Background & aims: Intrahepatic vascular resistance is regulated in part by the vasoconstricting and relaxing effects of compounds such as endothelin and nitric oxide (NO). Although the hepatic endothelium is likely to be a prominent source of NO via production by endothelial cell NO synthase (ecNOS), this isoform has not been described in sinusoidal endothelial cells (SECs). The aim of this study was to determine whether ecNOS is produced by SECs, and, if so, to determine whether ecNOS- (mRNA/protein) or SEC-dependent production of NO varies after liver injury.
Methods: A cDNA encoding a 279-bp fragment homologous to bovine ecNOS was isolated and used to detect rat ecNOS mRNA. Liver injury and/or cirrhosis was induced by bile duct ligation or administration of CCl4. NOS activity was quantitated and the presence of NO was detected with highly sensitive nitrite and cGMP assays.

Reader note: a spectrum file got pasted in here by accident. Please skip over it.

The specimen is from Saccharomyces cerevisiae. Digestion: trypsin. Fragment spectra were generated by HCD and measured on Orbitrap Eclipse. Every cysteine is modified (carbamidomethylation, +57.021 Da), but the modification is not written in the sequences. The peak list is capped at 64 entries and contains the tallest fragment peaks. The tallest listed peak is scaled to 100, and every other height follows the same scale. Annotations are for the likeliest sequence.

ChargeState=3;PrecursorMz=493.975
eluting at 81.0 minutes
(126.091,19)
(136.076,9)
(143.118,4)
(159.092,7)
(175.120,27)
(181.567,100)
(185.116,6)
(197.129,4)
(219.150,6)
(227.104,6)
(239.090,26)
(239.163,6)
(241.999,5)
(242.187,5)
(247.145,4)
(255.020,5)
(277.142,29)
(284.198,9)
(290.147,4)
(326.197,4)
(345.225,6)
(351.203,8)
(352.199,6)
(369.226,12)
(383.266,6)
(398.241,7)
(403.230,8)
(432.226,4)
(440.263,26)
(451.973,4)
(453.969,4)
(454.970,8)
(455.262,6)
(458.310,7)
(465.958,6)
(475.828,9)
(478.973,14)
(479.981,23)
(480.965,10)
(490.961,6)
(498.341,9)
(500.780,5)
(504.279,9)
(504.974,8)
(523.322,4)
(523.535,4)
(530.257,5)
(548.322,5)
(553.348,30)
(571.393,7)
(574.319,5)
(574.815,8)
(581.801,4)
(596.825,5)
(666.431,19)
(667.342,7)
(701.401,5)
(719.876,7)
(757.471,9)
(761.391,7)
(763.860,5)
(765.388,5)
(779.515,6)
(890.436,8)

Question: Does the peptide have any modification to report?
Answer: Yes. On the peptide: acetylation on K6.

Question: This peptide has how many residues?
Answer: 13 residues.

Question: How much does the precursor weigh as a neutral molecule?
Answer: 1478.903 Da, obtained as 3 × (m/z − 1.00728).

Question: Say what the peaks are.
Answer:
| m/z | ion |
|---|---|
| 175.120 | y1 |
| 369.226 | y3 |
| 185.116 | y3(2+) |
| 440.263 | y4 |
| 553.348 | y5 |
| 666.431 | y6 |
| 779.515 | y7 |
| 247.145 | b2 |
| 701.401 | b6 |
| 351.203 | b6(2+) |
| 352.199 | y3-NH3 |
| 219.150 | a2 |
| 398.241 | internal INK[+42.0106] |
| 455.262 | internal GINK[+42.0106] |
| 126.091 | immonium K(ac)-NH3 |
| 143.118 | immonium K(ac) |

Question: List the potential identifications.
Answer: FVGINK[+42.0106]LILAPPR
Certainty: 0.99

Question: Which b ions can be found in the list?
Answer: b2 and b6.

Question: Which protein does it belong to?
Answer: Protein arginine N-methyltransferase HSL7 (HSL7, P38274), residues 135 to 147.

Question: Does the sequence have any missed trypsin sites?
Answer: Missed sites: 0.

Results: ecNOS mRNA and protein (detected by immunoblot) were present only in SECs. Neither ecNOS mRNA abundance nor protein levels varied after liver injury induced by bile duct ligation or repeated CCl4 administration, including in animals with cirrhosis. Because inducible NOS is induced after bile duct ligation but not after CCl4-induced cirrhosis, we examined NOS activity and nitrite- and NO-dependent cGMP production after the latter form of injury. NOS activity and nitrite and cGMP production were significantly reduced in SECs from cirrhotic animals compared with controls (P < 0.05, n = 4-6).
Conclusions: SECs are an important source of ecNOS in the liver; although ecNOS mRNA and protein levels in SECs do not seem to vary with liver injury, ecNOS function is altered, resulting in diminished NO release in SECs from cirrhotic livers. These data have important implications for the pathogenesis of intrahepatic portal hypertension as well as other disorders in which endothelia may be damaged.